The logline for Reminiscence, the new HBO Max movie starring Hugh Jackman as a man capable of going into other people’s memories, seems to suggest an Inception Lite. So does its pedigree: It’s written and directed by Lisa Joy, who co-created Westworld (another notably cerebral work) with Jonathan Nolan, brother of Inception director Christopher Nolan. But does the movie live up to that brainy ideal? Is there a twist? And who is doing all this reminiscing? We answer all your questions below. Spoilers follow.
So Hugh Jackman can go into people’s memories?
Hugh Jackman the real person cannot (or maybe he can and we just don’t know about it), but the character he plays, Nick Bannister, is a private investigator whose main ingredient for success is a machine that project a person’s memories for onlookers to examine. Most of the time, he serves as a sort of guide, asking questions to the person in the machine so they’ll show him the right, relevant memories.
How does the machine work, exactly?
A person goes in a tank, puts on a little headset, and goes to sleep while someone outside of the tank, usually Hugh Jackman, leads them through their memories like a guided meditation. If you’re asking me literally how to build a machine that will help you investigate other people’s memories, I hate to inform you that this movie is a work of fiction.
You described this as Inception Lite. Does he have to plant a memory or something?
Not quite—but he does have to find his old flame Mae (Rebecca Ferguson), who disappeared a few years ago. She resurfaces in someone else’s memory.
Is she a projection, like Marion Cotillard in Inception?
Only when she’s being remembered by the person using the machine. Otherwise she’s a normal person.
Is she somebody’s dead wife, like Marion Cotillard in Inception and women in many of Christopher Nolan’s other movies?
She isn’t, at least initially.
What about all the weird buildings I saw in the trailer, that were like, in the water?
The movie takes place in a future where sea levels have risen to a point where some parts of the world—including Miami, where Reminiscence is set—are underwater.
It’s not a dream world?
No. Nick also never really goes “into” memories. The machine projects them like holograms that he can walk around in, but they’re not tangible settings.
Well, fine. What about the ending? Is there a big twist?
More like a little one. Reminiscence is partially sci-fi, there’s no question about that, but plot-wise, it’s more of a straightforward mystery or noir.
So what happens?
Nick’s quest to find out what happened to Mae and who she really was initially leads him to believe that she never loved him. He discovers that she was a drug addict and mixed up in some local mobsters and corrupt cops. Mae manipulated Nick into falling in love with her so that those bad guys could steal a file from him and use it to kill a local land baron’s mistress and son.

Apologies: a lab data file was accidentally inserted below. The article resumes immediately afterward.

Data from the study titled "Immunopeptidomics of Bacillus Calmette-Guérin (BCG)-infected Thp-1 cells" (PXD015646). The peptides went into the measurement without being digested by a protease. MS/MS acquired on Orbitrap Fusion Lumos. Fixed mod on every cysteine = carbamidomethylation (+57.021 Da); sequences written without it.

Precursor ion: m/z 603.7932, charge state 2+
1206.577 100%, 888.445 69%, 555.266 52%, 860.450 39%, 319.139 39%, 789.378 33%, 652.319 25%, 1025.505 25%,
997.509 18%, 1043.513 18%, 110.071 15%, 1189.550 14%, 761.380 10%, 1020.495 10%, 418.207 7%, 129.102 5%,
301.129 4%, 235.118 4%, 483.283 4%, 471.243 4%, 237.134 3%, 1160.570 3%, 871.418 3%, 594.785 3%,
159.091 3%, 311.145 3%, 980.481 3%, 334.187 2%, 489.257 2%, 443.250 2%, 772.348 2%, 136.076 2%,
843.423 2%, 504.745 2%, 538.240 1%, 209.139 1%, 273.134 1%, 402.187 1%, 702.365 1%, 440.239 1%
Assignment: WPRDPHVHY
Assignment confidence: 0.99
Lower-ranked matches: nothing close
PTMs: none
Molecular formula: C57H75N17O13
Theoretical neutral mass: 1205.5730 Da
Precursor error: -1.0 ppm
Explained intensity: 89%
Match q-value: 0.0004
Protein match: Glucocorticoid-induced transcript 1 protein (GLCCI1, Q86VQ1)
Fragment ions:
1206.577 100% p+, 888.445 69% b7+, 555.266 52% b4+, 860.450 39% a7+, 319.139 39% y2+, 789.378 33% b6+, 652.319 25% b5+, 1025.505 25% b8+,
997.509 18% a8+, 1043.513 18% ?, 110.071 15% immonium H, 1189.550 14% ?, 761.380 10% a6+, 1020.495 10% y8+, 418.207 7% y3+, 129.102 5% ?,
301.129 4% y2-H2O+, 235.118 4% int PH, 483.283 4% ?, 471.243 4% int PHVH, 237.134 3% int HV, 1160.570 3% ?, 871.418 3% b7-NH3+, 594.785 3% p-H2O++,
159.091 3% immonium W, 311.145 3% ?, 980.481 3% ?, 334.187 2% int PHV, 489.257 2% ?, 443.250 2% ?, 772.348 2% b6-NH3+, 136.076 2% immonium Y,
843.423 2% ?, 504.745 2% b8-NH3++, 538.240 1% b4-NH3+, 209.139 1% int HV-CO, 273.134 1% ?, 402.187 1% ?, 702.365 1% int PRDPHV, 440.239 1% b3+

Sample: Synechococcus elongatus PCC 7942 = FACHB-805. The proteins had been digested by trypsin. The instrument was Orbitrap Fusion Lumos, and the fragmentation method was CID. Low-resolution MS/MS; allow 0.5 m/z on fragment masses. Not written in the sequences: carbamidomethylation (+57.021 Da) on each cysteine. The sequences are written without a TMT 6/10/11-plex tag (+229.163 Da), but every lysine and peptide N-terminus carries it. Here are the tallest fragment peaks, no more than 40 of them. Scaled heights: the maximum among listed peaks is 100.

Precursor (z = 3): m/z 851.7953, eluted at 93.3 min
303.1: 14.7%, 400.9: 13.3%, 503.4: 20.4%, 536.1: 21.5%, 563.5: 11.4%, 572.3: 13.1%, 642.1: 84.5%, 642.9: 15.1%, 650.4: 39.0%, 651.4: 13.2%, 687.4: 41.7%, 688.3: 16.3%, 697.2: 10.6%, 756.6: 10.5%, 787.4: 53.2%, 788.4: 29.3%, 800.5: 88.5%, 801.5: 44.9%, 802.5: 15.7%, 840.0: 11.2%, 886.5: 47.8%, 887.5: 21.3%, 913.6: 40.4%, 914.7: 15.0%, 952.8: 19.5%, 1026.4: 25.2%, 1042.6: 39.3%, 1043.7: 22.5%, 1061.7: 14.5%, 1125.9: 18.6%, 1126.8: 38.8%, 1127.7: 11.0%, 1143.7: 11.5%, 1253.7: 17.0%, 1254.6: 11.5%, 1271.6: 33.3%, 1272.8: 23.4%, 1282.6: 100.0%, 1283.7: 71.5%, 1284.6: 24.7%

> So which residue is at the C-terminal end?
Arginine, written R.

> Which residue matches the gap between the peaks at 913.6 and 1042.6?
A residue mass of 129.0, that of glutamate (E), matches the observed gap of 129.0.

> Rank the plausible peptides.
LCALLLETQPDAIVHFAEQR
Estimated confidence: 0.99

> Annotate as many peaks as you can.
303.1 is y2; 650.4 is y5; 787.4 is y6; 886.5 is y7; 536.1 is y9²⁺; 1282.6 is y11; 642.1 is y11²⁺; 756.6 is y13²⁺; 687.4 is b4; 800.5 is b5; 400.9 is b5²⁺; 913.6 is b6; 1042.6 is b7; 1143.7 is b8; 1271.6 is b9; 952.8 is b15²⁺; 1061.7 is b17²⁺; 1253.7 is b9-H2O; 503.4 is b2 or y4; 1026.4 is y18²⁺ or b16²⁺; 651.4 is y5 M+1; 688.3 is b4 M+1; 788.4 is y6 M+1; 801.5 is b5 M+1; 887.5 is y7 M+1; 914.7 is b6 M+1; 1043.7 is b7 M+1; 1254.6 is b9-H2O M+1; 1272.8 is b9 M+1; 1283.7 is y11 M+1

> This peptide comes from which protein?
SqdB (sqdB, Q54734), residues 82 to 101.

What’s so important about them?
The son was set to inherit a part of his father’s fortune upon his imminent passing (he’s shown to be ill) and the land baron’s other son didn’t want his father’s mistress or his half-brother taking anything from him.
And then what?
This is where the “twist” kicks in—it turns out that Mae had a change of heart and saved the boy. She attempts to get Nick’s help in setting things right, but is kidnapped before she can do so.
So the twist is that he thinks she’s bad but actually she’s good?
Pretty much. Unfortunately, they’re robbed of a real reunion, but she gives a speech to her kidnapper that’s meant for him in which she tells him she loves him, knowing that he will probably find the memory later. She then kills herself so her kidnapper won’t find out where she’s hidden the boy.
OK, so she’s nobody’s dead wife but she is somebody’s dead love interest.
Then what? Does Nick find the boy?
He finds the boy and saves the day, but he is also so furious with the kidnapper that he fries his brain in the memories machine, and goes to jail for it. Oh, and he finally tells Watts (Thandiwe Newton), his former assistant, that he appreciates her.
There’s nothing else?
Nope! Which is a pity, because the water-city setting is really cool. The movie just doesn’t really do anything with it besides having Hugh Jackman take a water taxi everywhere.
And you’re sure they don’t go into anybody’s mind while they’re sleeping?
This is kind of a letdown.
You’re telling me!